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Do It Yourself

Do It Yourself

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Wise, humble, and smart "how-to" questions gave birth to a helpful network of television, video, and Internet called "Do It Yourself" (DIY). DIY is built on the ethic that "an ordinary person can learn to do more than he or she thought was possible." Smart people "do it themselves" to save money, to have a joyous sense of accomplishment, to meet teaching and learning needs, or simply to solve a problem.

Self-sufficiency works best when tempered by a willingness to accept help. One survey reported that the greatest mistake corporate employees make is the failure to ask questions. Query is a simple way of saying, "I need your help."

Asking questions was an important part of Jesus' teaching style. In a manner similar to the Socratic method, He used questions to answer people's questions. In a conversation with a law expert who wanted to test Him, Jesus asked, "How do you read the law?" The lawyer answered well. His problem was not in knowing but rather in doing. Was he able or willing to do it himself?

The parable of the Good Samaritan that follows the short question exercise in Luke 10:25-37 shows the importance of doing well what one knows well and is well capable of doing. It also teaches us the importance of accepting help. What could have happened to the assaulted traveler if he had refused the stranger's compassionate action?

Sometimes pride, religion, affiliation, and commitment to our culture, tradition, and values prevent us from entering a partnership of giving or accepting the help that is needed to reach God-given dreams and goals. At that point, regardless of how dear the project is to us, we should revisit our DIY philosophy.

A Nazarene felt a burden from God for the evangelism of a remote community in his country. Although he felt he had the resources and could accomplish this outreach alone, he went to the district superintendent to ask for his blessing on this project. However, concerns about the evangelist's current family challenges caused the district superintendent to advise him to postpone this idea.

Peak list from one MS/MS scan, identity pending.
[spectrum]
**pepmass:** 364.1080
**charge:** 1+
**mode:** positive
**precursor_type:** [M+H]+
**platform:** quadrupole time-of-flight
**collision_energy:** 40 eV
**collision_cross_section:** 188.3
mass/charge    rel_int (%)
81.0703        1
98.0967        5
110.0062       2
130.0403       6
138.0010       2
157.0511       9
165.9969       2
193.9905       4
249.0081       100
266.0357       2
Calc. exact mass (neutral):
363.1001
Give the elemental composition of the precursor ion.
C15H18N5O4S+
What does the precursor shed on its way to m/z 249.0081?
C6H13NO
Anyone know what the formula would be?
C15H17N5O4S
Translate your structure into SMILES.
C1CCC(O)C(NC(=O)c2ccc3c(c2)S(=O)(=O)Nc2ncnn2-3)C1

In response, the evangelist suggested that the two of them visit the area together. Seeing the spiritual needs there, combined with the evangelist's passion to bring the gospel, changed the district superintendent's heart and mind.

A key factor was meeting a prominent leader in the community who was eagerly searching for answers in non-Christian religious literature. When he learned of their faith in Christ and the purpose of their visit, he replied, "If you had arrived two weeks ago, I would be reading your book, not this."

The district superintendent not only blessed the project but also personally engaged with others in an unprecedented evangelistic effort that eventually gave birth to one of the fastest growing Nazarene districts in that country. The evangelist remains grateful today for the courage to ask a simple question, and the district superintendent remains grateful for being asked to help. In their partnership, neither had to work alone.

Being able to say "I did it myself" sometimes feels great. However, never forget that God-given dreams can come true when we partner with others who also need to grow, learn, and be fulfilled. Yes, we can do it ourselves, but do we have to do it alone?

Eugénio R. Duarte is a general superintendent in the Church of the Nazarene.

July/August 2010 Holiness Today.